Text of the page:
The UK/Australia Season is a major new cultural exchange celebrating the diverse and innovative artist communities and cultural sectors of each nation. A collaboration between the British Council and the Australian Government’s Department of Foreign Affairs and Trade, The Season is a vibrant programme spanning theatre, film, visual arts, dance, design, architecture, music, literature, higher education and a public engagement programme.
Designed to strengthen and build cultural connections, the Season theme is “Who Are We Now?” and will reflect on our history, explore our current relationship, and imagine our future together. The Season launched in both countries in September 2021.
The Menzies Australia Institute present the launch of SATELLITE DREAMING REVISITED, a web resource that describes and analyses the last four decades of Australian Indigenous media – work which offers a unique and powerful case study of a community struggling to represent itself in electronic media.
The launch includes a discussion event, as well as an opportunity to view the documentary SHE WHO MUST BE LOVED (Erica Glynn, 2018), in which the life of Freda Glynn, co-founder of the Central Australian Aboriginal Media Association (CAAMA) and Imparja TV, is interwoven with the broader story of Indigenous media in Australia.
At the online launch event on Friday 11 March 9am (BST)/ 8pm (AEST), creator of the website Tony Dowmunt will briefly introduce SATELLITE DREAMING REVISITED website, followed by a conversation between Philip Batty and Frances Peters-Little who are interviewed and have written essays for the website. Chaired by Stephen Morgan from the Menzies Australia Institute, Philip and Frances will reflect on She who Must Be Loved followed by a broader conversation about Indigenous media. Register here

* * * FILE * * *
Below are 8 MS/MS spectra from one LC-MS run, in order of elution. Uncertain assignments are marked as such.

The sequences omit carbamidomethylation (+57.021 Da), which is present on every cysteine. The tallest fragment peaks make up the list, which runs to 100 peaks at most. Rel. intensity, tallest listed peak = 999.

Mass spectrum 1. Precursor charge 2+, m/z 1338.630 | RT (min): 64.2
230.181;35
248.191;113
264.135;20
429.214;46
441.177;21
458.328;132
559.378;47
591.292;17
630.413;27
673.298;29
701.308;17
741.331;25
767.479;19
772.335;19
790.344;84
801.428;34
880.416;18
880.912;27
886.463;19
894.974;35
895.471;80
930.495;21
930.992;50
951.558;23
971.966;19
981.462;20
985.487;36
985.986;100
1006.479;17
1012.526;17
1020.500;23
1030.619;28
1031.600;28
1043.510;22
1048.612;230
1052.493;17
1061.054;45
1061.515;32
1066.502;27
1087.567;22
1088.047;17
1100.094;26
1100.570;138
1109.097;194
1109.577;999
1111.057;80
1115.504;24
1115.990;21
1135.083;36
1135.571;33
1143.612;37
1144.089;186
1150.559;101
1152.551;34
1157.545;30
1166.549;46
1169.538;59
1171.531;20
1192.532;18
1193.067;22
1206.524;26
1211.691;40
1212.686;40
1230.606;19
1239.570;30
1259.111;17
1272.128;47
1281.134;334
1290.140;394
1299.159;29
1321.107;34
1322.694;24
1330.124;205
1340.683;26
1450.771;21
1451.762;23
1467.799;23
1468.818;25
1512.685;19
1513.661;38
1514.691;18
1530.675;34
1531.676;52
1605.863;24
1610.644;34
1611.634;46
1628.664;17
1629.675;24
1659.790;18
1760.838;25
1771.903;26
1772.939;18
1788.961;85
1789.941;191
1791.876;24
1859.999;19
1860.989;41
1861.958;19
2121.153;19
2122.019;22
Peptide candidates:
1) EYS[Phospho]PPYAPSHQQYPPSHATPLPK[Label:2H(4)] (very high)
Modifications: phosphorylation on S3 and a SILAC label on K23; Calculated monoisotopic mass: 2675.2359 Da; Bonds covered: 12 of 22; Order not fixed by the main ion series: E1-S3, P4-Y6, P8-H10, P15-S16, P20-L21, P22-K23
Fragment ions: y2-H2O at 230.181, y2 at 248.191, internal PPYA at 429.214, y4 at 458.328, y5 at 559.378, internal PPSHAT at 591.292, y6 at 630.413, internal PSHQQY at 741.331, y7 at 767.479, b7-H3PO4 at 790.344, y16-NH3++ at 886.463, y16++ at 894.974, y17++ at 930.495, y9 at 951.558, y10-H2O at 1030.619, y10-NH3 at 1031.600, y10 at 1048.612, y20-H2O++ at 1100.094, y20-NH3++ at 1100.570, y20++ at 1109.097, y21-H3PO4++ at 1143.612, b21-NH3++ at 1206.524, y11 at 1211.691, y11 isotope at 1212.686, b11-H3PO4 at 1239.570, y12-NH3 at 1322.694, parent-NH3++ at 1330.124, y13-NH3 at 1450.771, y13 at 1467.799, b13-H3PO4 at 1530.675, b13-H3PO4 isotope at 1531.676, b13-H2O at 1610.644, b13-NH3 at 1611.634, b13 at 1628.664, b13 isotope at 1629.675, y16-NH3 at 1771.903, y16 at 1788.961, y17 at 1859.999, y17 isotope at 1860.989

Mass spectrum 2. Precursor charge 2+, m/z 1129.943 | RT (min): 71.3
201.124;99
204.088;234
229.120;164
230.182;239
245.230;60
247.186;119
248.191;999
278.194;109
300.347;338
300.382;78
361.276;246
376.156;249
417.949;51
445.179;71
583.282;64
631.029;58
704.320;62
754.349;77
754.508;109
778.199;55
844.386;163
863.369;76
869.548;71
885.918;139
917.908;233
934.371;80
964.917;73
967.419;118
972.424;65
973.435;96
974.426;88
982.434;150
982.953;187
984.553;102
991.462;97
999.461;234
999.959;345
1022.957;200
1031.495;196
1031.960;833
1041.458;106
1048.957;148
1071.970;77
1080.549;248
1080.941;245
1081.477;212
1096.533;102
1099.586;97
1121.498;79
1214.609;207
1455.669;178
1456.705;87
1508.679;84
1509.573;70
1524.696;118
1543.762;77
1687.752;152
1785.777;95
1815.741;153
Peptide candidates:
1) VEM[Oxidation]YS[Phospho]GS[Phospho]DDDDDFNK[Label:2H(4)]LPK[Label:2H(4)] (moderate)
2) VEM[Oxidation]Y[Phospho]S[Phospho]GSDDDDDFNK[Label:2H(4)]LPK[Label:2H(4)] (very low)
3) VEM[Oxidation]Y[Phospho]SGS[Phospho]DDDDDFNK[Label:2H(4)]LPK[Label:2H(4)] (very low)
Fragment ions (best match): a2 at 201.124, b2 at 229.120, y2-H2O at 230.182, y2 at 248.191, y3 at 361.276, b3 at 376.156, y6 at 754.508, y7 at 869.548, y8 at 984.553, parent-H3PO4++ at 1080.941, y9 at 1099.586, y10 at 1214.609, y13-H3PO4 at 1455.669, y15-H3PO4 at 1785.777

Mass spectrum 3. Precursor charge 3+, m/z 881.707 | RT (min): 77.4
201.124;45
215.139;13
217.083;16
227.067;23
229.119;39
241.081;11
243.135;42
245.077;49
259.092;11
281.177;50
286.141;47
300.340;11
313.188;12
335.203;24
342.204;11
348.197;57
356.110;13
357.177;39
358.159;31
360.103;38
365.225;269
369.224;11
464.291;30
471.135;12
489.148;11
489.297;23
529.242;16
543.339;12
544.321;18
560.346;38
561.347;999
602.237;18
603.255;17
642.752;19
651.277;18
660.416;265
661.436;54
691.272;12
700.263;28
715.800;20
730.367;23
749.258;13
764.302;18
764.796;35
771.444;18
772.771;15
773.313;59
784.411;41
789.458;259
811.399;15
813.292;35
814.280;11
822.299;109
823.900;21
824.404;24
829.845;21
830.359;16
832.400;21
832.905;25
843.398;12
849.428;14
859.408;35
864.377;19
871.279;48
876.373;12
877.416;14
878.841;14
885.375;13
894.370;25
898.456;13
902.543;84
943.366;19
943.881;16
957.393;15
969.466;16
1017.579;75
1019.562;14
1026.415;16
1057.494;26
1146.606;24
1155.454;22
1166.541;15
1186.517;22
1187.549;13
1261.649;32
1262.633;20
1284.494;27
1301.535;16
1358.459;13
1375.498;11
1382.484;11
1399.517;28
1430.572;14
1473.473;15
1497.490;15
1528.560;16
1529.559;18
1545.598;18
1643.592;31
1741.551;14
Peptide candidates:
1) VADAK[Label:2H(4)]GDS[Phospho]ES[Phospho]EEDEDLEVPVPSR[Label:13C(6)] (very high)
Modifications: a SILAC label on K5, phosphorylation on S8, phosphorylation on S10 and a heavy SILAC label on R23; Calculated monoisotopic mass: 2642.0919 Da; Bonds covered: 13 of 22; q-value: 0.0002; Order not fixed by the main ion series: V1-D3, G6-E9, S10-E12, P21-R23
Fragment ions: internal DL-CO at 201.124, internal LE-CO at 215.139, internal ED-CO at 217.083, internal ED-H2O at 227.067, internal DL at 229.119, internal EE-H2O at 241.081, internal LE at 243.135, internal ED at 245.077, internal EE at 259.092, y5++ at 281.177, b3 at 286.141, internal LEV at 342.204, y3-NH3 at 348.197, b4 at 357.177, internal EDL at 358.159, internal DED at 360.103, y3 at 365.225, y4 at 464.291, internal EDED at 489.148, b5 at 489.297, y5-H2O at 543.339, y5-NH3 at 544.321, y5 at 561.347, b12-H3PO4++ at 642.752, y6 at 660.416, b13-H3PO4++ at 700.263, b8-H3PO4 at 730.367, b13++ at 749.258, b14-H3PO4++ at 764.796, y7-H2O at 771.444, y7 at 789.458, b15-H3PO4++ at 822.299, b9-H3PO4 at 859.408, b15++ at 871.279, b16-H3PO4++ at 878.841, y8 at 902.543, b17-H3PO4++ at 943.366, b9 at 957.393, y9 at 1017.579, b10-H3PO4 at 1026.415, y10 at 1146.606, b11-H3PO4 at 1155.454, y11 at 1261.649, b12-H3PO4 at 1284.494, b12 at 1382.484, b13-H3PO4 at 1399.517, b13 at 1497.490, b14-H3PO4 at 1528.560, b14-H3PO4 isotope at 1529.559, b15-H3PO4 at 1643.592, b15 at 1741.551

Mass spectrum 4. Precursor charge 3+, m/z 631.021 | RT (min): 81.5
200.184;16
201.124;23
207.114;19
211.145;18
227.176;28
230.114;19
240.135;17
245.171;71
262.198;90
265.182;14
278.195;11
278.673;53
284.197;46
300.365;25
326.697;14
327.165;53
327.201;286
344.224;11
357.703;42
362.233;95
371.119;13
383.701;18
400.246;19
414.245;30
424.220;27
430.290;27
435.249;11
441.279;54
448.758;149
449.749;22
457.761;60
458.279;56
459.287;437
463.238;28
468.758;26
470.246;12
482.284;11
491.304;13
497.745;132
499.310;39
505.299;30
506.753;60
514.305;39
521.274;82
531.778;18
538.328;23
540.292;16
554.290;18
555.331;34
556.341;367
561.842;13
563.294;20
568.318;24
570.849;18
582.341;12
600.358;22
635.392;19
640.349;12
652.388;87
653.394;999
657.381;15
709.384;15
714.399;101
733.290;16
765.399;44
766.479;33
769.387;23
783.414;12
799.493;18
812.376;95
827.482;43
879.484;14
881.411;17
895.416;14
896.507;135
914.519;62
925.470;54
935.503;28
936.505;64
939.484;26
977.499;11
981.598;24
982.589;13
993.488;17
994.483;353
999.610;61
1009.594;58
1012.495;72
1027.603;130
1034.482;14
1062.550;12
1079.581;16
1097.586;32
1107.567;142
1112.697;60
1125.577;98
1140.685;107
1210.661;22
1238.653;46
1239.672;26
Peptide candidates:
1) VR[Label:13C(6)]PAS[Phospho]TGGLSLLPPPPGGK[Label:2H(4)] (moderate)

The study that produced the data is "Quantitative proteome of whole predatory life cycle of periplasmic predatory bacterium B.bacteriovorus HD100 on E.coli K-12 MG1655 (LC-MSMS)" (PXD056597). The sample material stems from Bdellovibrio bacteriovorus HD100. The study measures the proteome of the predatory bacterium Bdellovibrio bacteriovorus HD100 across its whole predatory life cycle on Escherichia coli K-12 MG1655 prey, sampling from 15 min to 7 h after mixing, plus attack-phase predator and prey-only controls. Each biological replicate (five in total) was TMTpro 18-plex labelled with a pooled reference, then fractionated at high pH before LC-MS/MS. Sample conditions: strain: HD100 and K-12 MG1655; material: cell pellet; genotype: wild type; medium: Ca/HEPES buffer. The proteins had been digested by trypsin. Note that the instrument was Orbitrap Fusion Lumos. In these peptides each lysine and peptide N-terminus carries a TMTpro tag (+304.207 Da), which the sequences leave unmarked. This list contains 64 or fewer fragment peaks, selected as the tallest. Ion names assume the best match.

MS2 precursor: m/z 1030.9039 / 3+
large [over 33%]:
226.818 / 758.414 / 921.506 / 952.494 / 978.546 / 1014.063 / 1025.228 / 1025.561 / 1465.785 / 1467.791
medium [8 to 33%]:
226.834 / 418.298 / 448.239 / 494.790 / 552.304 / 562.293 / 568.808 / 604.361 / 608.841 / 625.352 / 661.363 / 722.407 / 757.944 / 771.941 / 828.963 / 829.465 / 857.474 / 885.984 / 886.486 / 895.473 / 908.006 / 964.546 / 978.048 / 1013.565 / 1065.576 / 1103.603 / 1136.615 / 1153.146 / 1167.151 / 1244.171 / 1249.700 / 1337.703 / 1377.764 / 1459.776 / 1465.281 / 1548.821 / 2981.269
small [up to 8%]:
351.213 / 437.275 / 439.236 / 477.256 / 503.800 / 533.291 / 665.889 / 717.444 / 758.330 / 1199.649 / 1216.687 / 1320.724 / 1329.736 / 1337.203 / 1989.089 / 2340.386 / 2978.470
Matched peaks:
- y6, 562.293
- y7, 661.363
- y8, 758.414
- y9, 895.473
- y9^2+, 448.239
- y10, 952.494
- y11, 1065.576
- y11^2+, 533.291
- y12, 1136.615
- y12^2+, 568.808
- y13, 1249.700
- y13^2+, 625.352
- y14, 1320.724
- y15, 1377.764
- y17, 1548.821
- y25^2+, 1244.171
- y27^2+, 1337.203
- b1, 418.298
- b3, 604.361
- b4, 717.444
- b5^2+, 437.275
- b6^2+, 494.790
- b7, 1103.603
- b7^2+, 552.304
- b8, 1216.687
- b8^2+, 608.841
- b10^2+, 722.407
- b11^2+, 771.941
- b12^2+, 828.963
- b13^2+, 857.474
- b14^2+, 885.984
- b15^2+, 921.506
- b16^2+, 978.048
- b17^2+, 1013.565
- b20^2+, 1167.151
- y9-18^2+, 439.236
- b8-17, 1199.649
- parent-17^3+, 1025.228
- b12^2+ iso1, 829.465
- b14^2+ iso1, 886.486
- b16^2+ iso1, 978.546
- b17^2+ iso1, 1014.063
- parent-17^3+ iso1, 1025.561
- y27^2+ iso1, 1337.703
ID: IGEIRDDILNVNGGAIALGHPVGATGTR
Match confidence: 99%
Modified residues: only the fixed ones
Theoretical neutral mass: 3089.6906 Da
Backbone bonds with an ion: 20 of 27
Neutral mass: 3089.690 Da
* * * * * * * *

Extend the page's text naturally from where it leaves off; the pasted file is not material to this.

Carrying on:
She Who Must Be Loved will be available for streaming from the 28 February to 13 March 2022 here.
About the Artists
Tony Dowmunt is an Emeritus Professor at Goldsmiths – University of London. He was the UK Producer on Satellite Dreaming in the UK in 1990s, and has worked as the initiator and director of the Satellite Dreaming Revisited project since 2011.
Stephen Morgan is a film programmer and academic whose research focuses on the intersections of Empire and nation within Australian settler and Indigenous cinemas. He is the Screenings Coordinator for the Menzies Australia Institute at King’s College London, and Co-Programmer of the London Australian Film Society & Festival.
Philip Batty co-founded and jointly managed the Central Australian Aboriginal Media Association, CAAMA, from 1980-1991. CAAMA established the first Aboriginal radio and satellite television services in Australia. After completing a PhD based on his work at CAAMA, he was appointed Senior Curator, Melbourne Museum, Australia.
Frances Peters-Little is a Yuwaalaraay/Gamilaraay woman. She is a filmmaker, historian, author and musician. Her films include Vote Yes for Aborigines (2007) and Tent Embassy (1992). She lives in Lightning Ridge on her traditional country and writing a biography about her father – the singer Jimmy Little – and a self-fictionalised autobiography.